By late February, 2012, the great European cold wave had begun to loosen its frigid grip, but significant snow still remained in the region. The Moderate Resolution Imaging Spectroradiometer (MODIS) aboard the Aqua satellite captured this true-color image of snow in Italy on February 24 at 12:35 UTC (1:30 p.m. local time).
In the north of the image, bright white clouds blanket the region in a broad arc. Snow, which tends to be generally less bright that clouds, covers the Alps in the north of Italy. The Apennine Mountains, which form the backbone of the Italian peninsula, also carry a blanket of snow. Although clouds and snow can, at times, be distinguished visually in a true-color image, sometimes they can appear very similar. When it is important to clearly define snow from cloud, false color images are often helpful.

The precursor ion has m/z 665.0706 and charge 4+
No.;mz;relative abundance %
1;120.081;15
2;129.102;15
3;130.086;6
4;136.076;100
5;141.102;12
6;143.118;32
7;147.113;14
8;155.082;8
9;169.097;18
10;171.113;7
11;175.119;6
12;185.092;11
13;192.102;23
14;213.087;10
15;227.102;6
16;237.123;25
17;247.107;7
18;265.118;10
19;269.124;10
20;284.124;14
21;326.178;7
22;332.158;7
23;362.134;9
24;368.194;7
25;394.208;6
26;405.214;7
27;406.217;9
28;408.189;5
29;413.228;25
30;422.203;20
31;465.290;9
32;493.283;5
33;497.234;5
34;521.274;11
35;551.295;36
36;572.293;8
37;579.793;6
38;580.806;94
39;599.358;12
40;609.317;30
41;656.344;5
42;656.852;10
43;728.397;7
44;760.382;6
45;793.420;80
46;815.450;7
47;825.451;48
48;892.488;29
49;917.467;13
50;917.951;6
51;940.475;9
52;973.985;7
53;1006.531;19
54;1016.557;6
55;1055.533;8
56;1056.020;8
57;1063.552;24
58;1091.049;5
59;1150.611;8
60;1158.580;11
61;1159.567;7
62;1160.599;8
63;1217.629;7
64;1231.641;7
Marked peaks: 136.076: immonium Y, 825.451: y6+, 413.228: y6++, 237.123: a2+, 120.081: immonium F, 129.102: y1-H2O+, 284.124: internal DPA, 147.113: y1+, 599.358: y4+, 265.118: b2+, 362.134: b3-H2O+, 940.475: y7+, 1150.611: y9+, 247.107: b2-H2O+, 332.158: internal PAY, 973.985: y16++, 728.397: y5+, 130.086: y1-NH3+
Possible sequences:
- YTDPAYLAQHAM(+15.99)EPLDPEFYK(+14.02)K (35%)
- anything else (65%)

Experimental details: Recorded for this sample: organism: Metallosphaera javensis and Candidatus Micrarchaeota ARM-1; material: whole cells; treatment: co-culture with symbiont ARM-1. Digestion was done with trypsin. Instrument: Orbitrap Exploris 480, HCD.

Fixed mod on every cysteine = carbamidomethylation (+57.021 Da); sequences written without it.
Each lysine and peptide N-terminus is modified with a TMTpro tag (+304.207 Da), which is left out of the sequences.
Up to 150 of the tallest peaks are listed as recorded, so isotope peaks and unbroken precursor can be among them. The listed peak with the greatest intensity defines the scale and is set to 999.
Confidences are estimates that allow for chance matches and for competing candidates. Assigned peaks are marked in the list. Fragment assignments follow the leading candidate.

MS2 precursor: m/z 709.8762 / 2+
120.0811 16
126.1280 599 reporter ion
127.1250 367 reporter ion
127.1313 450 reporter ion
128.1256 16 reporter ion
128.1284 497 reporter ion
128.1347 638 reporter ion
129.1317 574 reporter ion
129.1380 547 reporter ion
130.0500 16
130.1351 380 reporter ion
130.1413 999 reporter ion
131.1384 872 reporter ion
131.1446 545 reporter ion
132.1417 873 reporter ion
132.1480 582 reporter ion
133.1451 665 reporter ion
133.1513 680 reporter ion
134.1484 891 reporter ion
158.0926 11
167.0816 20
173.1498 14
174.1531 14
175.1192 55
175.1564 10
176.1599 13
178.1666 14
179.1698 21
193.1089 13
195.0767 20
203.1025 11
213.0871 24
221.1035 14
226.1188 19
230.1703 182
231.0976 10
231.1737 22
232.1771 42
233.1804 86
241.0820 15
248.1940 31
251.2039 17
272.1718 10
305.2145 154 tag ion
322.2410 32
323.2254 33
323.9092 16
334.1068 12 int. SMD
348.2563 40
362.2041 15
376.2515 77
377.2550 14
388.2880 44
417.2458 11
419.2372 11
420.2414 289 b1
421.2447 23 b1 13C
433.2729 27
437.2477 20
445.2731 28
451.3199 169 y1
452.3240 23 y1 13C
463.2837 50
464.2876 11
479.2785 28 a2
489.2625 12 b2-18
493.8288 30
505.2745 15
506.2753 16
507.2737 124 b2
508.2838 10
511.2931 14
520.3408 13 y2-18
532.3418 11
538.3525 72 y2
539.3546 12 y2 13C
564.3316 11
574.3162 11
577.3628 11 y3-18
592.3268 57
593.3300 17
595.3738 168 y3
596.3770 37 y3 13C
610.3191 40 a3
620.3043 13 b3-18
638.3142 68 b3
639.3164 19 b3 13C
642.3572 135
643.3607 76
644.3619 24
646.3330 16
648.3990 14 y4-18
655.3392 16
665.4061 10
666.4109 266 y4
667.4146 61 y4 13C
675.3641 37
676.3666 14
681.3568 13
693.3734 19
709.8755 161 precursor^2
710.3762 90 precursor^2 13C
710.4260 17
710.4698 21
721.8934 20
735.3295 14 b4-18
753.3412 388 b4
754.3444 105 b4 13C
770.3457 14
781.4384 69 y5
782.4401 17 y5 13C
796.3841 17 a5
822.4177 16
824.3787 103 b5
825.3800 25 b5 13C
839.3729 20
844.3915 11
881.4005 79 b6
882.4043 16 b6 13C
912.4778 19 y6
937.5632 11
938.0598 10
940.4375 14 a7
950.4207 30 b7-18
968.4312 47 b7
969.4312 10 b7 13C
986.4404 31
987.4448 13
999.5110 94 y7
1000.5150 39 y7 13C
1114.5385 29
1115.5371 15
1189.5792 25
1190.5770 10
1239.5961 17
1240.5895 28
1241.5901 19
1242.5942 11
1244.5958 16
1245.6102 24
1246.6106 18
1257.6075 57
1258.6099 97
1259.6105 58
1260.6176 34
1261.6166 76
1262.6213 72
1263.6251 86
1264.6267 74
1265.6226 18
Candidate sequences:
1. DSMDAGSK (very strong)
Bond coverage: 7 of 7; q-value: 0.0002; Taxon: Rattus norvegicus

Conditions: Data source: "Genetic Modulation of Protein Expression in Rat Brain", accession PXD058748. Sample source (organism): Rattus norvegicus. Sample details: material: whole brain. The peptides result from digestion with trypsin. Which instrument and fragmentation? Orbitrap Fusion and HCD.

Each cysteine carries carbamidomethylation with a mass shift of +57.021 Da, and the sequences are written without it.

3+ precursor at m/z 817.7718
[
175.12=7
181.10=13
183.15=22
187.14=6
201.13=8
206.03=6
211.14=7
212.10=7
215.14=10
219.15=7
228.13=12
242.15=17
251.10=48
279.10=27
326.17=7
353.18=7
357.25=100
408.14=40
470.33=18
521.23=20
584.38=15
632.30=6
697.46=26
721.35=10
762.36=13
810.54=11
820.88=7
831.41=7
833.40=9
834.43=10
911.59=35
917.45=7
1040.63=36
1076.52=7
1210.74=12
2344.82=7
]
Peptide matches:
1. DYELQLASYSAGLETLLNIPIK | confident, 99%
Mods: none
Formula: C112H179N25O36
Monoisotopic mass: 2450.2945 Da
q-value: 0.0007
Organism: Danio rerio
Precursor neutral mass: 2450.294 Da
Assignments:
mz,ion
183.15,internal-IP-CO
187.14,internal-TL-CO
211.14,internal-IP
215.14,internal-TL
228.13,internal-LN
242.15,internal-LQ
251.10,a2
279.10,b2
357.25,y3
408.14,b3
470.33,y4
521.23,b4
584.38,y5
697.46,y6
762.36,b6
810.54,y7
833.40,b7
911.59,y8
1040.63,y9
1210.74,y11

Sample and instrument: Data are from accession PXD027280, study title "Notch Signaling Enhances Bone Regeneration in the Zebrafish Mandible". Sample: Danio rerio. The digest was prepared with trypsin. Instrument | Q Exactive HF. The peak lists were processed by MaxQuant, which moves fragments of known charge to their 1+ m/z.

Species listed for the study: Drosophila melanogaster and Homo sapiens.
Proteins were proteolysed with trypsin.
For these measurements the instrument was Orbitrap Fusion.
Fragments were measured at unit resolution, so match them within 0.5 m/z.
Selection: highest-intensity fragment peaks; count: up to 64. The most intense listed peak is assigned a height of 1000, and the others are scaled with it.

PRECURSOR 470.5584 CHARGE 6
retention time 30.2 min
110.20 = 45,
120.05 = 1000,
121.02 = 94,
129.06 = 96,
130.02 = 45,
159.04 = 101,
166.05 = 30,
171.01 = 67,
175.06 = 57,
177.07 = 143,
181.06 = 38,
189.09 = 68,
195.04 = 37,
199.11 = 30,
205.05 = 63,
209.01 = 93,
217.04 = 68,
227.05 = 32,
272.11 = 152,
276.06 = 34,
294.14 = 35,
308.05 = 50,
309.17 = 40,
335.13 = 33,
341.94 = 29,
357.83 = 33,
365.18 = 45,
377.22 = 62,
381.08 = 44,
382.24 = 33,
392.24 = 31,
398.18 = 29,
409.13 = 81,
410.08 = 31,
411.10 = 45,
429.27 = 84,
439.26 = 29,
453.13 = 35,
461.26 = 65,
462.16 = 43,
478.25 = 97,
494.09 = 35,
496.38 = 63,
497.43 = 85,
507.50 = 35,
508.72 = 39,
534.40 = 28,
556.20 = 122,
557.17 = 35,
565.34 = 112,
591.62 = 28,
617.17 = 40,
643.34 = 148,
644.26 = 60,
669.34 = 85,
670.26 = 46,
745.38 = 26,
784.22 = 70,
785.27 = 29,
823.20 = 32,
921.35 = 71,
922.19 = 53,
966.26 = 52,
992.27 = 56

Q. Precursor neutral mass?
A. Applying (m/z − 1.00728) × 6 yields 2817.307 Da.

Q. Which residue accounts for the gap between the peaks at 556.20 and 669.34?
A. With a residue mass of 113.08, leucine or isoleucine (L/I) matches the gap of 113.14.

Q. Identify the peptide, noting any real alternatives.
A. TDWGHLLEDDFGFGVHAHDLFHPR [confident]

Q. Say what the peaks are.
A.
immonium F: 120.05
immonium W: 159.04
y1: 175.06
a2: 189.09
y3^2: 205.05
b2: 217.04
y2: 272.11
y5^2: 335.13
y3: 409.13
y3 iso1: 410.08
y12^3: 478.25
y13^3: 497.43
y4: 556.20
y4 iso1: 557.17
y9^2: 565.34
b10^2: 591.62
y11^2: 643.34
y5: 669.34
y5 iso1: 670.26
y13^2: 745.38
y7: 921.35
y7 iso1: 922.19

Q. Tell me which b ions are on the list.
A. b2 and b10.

Rome, which can be seen as a gray smudge on the southwestern coast of the peninsula, recorded highs of a spring-like 50°F the day this image was captured, but earlier in the month the temperatures dove as low as 26°F on February 5. During that cold snap a rare intense snowfall blanketed Rome, causing the closure of the Colosseum, the Roman Forum and the Palatine Hill due to concerns of the risk of icy footing for tourists, and roads became impassible.
Further north, temperatures plummeted to −21 °C (−6 °F) on 7 February. On February 11, news media reported over 2 meters (6.5 feet) of snow had fallen in Urbino, a walled town situated on a high sloping hillside on the eastern side of the Apennine Mountains. That same snowfall cut access to many remote towns in the Apennines, blocking roads and trapping some people in the homes.